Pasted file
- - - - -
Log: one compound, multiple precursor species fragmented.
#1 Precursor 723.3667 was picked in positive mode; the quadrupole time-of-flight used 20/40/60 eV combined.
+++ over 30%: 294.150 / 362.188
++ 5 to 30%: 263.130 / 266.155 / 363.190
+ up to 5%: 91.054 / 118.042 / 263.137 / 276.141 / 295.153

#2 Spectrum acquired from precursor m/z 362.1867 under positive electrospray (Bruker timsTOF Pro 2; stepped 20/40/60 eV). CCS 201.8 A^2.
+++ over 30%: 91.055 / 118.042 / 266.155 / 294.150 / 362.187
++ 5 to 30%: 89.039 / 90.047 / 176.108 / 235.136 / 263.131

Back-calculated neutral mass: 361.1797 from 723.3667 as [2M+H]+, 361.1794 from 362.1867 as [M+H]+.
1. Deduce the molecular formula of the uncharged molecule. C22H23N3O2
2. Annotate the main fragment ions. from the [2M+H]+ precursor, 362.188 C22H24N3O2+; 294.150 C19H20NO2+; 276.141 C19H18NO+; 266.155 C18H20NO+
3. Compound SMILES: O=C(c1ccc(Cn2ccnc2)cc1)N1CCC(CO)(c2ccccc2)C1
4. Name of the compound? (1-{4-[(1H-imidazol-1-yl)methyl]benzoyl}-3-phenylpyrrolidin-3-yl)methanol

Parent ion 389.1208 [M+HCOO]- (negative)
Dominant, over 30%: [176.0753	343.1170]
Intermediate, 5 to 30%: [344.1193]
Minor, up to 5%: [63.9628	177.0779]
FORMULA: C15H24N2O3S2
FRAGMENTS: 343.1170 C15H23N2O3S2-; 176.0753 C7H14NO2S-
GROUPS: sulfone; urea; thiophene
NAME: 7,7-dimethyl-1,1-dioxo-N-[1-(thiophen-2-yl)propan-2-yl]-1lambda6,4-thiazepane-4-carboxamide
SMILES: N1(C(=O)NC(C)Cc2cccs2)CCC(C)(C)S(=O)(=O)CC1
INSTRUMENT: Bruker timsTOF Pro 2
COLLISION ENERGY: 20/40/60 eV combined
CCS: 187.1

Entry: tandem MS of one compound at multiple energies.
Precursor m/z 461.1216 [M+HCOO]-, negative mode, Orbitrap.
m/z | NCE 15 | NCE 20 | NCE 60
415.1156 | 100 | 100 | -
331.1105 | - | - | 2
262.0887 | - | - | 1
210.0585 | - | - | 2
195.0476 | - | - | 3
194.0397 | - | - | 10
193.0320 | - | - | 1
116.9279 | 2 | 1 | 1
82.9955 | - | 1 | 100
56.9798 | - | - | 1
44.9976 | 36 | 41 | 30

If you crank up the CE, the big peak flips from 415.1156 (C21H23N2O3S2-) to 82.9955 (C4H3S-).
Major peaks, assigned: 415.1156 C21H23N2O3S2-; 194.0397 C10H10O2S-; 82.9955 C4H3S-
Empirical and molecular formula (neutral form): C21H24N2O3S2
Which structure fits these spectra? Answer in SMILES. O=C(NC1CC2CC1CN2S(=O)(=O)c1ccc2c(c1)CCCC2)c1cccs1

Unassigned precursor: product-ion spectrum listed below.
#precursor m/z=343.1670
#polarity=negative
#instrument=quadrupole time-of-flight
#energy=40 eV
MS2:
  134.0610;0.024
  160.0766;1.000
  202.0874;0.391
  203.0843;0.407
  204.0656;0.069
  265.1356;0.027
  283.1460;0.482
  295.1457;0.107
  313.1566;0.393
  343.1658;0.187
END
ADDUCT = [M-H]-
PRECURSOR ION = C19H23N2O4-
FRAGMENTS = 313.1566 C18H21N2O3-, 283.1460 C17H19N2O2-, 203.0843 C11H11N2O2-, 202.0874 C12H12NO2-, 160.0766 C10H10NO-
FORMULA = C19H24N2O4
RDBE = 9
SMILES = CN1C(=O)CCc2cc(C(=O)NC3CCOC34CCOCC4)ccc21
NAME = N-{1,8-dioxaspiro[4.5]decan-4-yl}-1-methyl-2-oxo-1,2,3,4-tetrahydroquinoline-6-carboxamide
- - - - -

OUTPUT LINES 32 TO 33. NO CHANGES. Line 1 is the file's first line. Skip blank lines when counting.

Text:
210.0585 | - | - | 2
195.0476 | - | - | 3